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Well I am trying to build a few small windows applications using MFC and trying to learn how things work, and while drawing a country's flag I got stuck. Following lines of code draw three rectangles and a circle right at the center of middle rectangle, what need to do next is draw spokes in to circle, i.e 8 diameters separated by an angle of 45 degrees.

void CMainWindow::OnPaint (){
CPaintDC dc(this);
for (int i=0;i <=100;i+=50) {
    dc.SetBkMode(TRANSPARENT);
    CRect rect;
    CPen pen(PS_SOLID, 1, RGB(0,0,0));
    CPen *oldPen = dc.SelectObject(&pen);
    if (i == 0){
         CBrush brush(RGB(255,130,0));
         CBrush *oldBrush = dc.SelectObject(&brush);
         dc.Rectangle(75,(i+50),275,(i+100));
    }
    else if(i == 50) {
         CBrush brush(RGB(255,255,255));
         CBrush *oldBrush = dc.SelectObject(&brush);
         dc.Rectangle(75,(i+50),275,(i+100));
         CPen pen2(PS_SOLID, 1,RGB(0,0,255));
         CPen *oldPen = dc.SelectObject(&pen2);
         dc.Ellipse(150,100,200,150);
    }
    else {
         CBrush brush(RGB(34,139,34));
         CBrush *oldBrush = dc.SelectObject(&brush);
         dc.Rectangle(75,(i+50),275,(i+100));
    }
}

I have no clue how to do that, I tried to find it in the MFC library but no luck!

share|improve this question
    
As no one else has mentioned it, you can calculate the end points of the line using normal Sin/Cos functions multiplying the results by the diameter to give you the coordinates relative to the center point. I odn't do C++ so I can't give you an example. –  Deanna Aug 3 '12 at 9:10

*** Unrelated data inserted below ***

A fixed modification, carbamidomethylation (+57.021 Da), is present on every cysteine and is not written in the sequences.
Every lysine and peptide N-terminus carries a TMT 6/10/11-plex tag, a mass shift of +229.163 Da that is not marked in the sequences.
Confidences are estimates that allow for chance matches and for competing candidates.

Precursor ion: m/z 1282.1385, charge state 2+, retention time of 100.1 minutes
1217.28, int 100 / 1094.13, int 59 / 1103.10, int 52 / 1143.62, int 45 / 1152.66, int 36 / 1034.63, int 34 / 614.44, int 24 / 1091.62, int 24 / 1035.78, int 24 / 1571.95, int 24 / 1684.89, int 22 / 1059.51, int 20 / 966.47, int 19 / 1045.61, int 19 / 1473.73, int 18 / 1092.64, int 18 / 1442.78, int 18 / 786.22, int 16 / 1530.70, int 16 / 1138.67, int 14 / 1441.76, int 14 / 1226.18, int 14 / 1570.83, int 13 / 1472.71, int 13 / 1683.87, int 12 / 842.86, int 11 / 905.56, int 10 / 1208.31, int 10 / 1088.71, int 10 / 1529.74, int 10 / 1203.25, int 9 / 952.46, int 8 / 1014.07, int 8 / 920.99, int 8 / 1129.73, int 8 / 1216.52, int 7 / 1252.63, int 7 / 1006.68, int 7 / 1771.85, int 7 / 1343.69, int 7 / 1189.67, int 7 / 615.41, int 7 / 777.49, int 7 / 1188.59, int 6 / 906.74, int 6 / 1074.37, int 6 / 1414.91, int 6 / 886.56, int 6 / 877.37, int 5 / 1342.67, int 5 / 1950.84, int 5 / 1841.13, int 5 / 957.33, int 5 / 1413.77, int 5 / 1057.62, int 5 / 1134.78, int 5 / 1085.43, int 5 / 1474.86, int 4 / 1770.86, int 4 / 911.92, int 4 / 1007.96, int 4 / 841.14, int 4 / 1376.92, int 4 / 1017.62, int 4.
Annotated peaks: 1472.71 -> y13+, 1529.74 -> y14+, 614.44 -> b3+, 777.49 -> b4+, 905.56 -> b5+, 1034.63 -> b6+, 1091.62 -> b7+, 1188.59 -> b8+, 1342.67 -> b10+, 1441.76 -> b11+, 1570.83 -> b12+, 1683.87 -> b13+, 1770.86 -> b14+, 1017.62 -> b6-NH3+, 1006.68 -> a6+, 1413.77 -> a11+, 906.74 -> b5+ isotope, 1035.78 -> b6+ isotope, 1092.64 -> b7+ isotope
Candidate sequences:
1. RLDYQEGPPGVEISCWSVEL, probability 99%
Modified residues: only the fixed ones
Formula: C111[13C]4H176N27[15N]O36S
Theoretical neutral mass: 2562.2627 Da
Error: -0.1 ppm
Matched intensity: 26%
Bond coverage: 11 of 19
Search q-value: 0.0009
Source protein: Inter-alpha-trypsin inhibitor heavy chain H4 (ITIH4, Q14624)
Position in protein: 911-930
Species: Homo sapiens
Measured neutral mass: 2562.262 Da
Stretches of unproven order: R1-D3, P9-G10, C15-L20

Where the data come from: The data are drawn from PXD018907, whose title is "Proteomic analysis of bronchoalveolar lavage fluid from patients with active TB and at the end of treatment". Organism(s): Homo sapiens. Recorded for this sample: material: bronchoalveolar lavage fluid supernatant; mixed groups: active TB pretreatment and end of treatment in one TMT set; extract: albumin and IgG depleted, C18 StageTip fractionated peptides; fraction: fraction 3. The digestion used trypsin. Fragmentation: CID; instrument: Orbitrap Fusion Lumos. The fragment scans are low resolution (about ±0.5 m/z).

3 Answers 3

up vote 1 down vote accepted

Here is an example of the sin() cos() method. I didn't see the point of putting the whole code block in a for loop, show I removed that part.

#include "math.h"
#define PI 3.1415926535898
void DrawIndiaFlag(CDC & dc , int x, int y)
{
    dc.SetBkMode(TRANSPARENT); 
    CRect rect; 
    CPen pen(PS_SOLID, 1, RGB(0,0,0)); 
    CPen *oldPen = dc.SelectObject(&pen); 

    {
        CBrush brush(RGB(255,130,0)); 
        CBrush *oldBrush = dc.SelectObject(&brush); 
        dc.Rectangle(x,(y),x+200,(y+50)); 
        dc.SelectObject(oldBrush);
    }

    {
        CBrush brush(RGB(255,255,255)); 
        CBrush *oldBrush = dc.SelectObject(&brush); 
        dc.Rectangle(x,(50+y),x+200,(y+100)); 
        CPen pen2(PS_SOLID, 1,RGB(0,0,255)); 
        CPen *oldPen = dc.SelectObject(&pen2); 
        dc.Ellipse(x+75,y+50,x+125,y+100); 

        // Draw spokes
        int nOriginX = x+100;
        int nOriginY = y+75;
        int nRadius = 25;
        int nSpokes = 24;
        double fAngle = 2*PI/nSpokes;

        for (int i =0; i<nSpokes; i++)
        {
            dc.MoveTo(nOriginX,nOriginY);
            int nX = (int)ceil(cos((fAngle)*i)*(nRadius)+nOriginX);
            int nY = (int)ceil(sin((fAngle)*i)*(nRadius)+nOriginY);
            dc.LineTo(nX,nY);
        }
        dc.SelectObject(oldPen);

    }

    {
        CBrush brush(RGB(34,139,34)); 
        CBrush *oldBrush = dc.SelectObject(&brush); 
        dc.Rectangle(x,(100+y),x+200,(150+y)); 
        dc.SelectObject(oldBrush);
    }

    dc.SelectObject(oldPen);
}
share|improve this answer
    
Hey thanks! I was actually done with my problem but your solution seems to be more robust and flexible. –  vin Aug 6 '12 at 5:50

I'm not familiar with the API your are using, but you could;

  • start with a thin rectangle (assuming there is no line function) as your line
  • draw it from the centre of the circle to the top, this should be an easy co-ordinate to work out
  • take those starting positions from your first line and rotate them around the centre of the circle, if their is no API function for this you could do it manually as described here http://www.euclideanspace.com/maths/geometry/affine/aroundPoint/index.htm
  • Use these new rotated co-ordinates to draw your next line, then just repeat
share|improve this answer

I think what you're after is the CDC::LineTo method (you can use CDC::MoveTo to get to the start point). More info:

"Draws a line from the current position up to, but not including, the point specified by x and y (or point)... The line is drawn with the selected pen. The current position is set to x, y or to point."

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